Flowering plants (including trees) produce seeds, while ferns produce spores. A chief difference between spores and seeds is that spores have very little stored food resources compared with seeds, and thus require more favorable conditions in order to successfully germinate. Seeds, therefore, are more resistant to harsh conditions and require less energy. Spores are usually produced in large numbers to increase the chances of survival.
The true stem of a fern grows underground. All of the above-ground parts of a fern are known collectively as the frond. The part of the frond that looks like a stem is called the rachis (pronounced RAY-kiss).
Ferns have a popular image of growing in moist, shady woodland nooks, but the reality is far more complex. Ferns grow in a wide variety of habitats, ranging from remote mountain elevations to dry desert rock faces to bodies of water to open fields. Ferns in general may be thought of as largely being specialists in marginal habitats, often succeeding in places where various environmental delimiters limit the success of flowering plants. On the other hand, some ferns are among the world's most serious weed species, such as the bracken growing in the British highlands, or the mosquito fern (Azolla) growing in tropical lakes. There are four particular types of habitats that are often key places to find ferns: the afore-mentioned moist, shady forest cove; the sheltered rock face, especially when sheltered from the full sun; acid bogs and swamps; and tropical trees, where many species are epiphytes (an organism that grows upon or attached to a living plant).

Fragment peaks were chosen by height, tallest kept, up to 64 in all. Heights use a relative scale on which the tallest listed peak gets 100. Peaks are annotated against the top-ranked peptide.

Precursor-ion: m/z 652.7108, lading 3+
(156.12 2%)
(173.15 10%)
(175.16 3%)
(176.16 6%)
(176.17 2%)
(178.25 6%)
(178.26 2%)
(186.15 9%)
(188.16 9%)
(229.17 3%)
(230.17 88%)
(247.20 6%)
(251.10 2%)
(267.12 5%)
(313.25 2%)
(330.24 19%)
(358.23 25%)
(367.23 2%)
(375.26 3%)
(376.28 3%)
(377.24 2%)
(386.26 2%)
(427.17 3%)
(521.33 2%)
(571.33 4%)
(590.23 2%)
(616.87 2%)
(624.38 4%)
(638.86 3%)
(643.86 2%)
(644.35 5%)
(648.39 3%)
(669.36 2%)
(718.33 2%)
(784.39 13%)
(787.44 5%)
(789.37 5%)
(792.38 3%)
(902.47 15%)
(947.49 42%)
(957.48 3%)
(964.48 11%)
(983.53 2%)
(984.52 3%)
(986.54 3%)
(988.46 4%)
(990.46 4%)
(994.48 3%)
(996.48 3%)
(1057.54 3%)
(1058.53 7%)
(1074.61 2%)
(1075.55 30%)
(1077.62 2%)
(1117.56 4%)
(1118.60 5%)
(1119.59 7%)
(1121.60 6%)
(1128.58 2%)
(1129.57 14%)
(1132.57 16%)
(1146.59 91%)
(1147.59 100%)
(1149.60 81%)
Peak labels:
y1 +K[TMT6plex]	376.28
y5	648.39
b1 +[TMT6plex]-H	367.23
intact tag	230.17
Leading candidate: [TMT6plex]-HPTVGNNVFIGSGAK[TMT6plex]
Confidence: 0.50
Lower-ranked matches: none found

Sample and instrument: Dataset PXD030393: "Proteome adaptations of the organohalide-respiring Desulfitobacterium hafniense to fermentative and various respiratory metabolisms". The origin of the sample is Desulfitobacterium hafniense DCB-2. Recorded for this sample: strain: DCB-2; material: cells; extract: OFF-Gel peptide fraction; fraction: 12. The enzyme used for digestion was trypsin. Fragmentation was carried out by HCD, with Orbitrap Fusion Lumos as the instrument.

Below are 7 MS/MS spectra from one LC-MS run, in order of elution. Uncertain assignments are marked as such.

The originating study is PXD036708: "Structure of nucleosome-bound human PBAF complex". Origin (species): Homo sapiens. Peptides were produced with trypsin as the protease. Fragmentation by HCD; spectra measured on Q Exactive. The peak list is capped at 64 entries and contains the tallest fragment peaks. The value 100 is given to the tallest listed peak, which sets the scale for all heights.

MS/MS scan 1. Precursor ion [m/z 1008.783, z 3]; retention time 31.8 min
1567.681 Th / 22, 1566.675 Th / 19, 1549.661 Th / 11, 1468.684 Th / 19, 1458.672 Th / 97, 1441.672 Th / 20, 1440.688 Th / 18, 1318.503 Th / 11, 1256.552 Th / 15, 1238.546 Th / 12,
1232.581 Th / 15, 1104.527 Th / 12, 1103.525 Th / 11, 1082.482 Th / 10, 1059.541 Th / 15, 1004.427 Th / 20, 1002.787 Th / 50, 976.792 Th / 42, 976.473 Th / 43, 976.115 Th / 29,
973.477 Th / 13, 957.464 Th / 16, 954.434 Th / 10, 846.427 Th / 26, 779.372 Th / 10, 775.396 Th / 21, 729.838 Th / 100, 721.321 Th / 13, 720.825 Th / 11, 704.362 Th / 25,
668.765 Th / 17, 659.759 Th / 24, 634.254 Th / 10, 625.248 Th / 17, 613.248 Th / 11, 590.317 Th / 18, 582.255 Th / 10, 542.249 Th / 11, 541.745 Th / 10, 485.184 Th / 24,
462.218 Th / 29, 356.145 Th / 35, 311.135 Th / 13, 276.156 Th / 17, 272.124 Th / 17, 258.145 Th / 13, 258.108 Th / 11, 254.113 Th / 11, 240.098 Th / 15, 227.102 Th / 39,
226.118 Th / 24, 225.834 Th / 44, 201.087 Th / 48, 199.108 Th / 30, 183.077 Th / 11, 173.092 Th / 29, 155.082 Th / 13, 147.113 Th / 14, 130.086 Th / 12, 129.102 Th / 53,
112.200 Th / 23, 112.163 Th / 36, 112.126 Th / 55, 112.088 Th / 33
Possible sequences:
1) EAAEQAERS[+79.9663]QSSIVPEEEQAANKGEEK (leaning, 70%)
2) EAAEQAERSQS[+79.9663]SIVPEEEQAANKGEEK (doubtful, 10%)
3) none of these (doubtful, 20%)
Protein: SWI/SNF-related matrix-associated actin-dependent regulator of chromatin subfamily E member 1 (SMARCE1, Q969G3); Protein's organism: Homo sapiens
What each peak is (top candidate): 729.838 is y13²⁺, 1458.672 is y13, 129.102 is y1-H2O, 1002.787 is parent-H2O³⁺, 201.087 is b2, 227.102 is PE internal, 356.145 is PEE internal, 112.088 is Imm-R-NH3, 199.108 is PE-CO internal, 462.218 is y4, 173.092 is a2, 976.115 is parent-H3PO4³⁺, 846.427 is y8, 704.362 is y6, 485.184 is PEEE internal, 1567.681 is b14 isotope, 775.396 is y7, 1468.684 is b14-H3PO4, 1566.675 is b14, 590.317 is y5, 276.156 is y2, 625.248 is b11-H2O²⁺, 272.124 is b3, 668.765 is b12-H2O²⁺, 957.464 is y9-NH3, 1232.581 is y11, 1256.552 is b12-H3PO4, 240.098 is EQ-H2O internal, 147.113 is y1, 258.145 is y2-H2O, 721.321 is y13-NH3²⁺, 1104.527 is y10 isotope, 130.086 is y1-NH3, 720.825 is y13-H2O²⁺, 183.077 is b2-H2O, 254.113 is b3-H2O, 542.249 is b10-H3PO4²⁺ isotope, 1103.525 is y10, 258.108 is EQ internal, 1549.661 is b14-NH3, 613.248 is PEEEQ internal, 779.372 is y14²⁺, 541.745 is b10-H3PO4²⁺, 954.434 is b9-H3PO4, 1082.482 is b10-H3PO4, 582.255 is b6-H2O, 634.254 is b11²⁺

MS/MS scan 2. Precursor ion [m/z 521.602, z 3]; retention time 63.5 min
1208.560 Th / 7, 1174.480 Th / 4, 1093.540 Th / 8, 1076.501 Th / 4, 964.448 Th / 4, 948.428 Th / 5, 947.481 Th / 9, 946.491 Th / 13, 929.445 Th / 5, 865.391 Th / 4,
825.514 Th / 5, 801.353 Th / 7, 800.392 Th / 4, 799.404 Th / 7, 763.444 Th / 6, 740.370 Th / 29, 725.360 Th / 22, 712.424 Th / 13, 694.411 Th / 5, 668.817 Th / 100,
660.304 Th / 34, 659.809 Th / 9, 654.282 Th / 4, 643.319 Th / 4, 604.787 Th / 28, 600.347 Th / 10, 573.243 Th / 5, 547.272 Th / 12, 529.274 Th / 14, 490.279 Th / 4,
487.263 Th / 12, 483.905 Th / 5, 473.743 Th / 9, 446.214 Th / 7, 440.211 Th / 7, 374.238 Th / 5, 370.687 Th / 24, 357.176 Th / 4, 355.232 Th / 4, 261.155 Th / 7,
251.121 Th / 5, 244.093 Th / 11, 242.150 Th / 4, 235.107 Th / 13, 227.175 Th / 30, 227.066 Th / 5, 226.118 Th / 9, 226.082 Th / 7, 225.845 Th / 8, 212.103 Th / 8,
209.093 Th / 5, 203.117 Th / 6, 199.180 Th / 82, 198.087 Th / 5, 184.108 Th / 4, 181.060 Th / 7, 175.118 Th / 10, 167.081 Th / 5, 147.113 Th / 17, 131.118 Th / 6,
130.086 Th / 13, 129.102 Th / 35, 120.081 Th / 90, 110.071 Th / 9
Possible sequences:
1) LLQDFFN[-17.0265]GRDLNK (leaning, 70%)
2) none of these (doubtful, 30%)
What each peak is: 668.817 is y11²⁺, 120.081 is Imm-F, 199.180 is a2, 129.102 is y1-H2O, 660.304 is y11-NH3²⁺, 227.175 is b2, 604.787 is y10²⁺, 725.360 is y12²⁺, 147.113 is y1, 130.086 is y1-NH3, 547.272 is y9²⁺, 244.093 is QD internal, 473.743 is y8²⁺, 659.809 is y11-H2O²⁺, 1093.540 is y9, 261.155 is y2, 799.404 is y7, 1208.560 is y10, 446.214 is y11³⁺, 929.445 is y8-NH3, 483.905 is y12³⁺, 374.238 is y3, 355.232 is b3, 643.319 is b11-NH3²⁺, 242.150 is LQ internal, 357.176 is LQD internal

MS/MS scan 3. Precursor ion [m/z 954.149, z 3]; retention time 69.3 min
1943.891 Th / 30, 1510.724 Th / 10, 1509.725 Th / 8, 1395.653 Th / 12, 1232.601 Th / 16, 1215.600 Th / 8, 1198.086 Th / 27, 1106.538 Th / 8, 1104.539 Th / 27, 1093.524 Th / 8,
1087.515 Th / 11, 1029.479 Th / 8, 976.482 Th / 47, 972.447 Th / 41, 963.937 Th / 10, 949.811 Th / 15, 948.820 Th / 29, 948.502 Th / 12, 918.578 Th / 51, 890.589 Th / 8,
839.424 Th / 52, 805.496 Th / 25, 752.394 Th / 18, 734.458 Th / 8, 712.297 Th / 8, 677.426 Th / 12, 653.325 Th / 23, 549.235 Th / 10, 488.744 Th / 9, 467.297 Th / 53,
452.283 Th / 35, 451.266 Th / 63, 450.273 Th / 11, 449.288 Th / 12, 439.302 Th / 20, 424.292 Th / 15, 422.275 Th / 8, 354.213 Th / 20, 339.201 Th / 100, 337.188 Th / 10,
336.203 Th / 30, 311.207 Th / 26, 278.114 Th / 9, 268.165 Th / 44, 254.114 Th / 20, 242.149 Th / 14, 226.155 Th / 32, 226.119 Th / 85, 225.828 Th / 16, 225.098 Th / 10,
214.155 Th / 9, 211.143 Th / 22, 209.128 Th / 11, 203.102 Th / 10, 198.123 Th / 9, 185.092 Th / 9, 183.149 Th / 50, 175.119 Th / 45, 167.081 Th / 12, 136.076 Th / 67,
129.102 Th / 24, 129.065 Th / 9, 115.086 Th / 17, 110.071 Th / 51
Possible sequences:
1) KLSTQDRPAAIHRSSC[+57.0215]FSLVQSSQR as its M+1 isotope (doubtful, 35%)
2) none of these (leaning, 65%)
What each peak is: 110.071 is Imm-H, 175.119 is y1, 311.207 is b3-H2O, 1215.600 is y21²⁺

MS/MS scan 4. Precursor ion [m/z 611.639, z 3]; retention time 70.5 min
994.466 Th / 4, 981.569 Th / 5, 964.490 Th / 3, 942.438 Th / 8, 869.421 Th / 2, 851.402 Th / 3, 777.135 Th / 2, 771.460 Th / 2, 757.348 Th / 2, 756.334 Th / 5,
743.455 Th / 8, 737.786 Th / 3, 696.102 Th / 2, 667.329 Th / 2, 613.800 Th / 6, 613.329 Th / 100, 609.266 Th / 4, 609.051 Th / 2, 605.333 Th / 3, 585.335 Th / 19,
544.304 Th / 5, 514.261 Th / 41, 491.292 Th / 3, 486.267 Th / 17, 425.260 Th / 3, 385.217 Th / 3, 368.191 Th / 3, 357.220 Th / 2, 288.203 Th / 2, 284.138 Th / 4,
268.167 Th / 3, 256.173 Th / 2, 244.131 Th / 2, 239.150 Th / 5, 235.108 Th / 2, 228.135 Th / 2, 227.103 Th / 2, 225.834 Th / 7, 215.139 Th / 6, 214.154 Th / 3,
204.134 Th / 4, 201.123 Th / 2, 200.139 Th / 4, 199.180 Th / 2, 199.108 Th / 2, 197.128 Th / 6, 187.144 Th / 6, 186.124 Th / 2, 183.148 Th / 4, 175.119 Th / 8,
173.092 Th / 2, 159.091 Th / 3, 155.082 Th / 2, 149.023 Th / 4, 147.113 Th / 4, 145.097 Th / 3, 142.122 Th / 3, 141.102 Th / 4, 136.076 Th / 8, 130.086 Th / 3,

Fern reproduction involves some big words, but we will break them down for you as they are introduced. There are two generations in a fern's lifecycle, the diploid generation, and the haploid generation. The diploid generation has a full complement of genetic material, while the haploid generation has only half the genetic material.
The life cycle of a typical fern is as follows:
- A mature fern, called a sporophyte fern produces spores through a process called 'meiosis (pronounced my-OH-sis). Each spore has only half the genetic material of the parent plant, a condition called haploid.
- The spores are dispersed
- A spore grows by cell division into a gametophyte - still with only half the genetic material of an adult organism.
- The gametophyte produces both sperm and eggs on the same organism using a process called mitosis (pronounced my-TOE-sis).
- The egg remains attached to the prothallus, but the sperm leaves the prothallus and swims to an egg on another plant which it then fertilizes.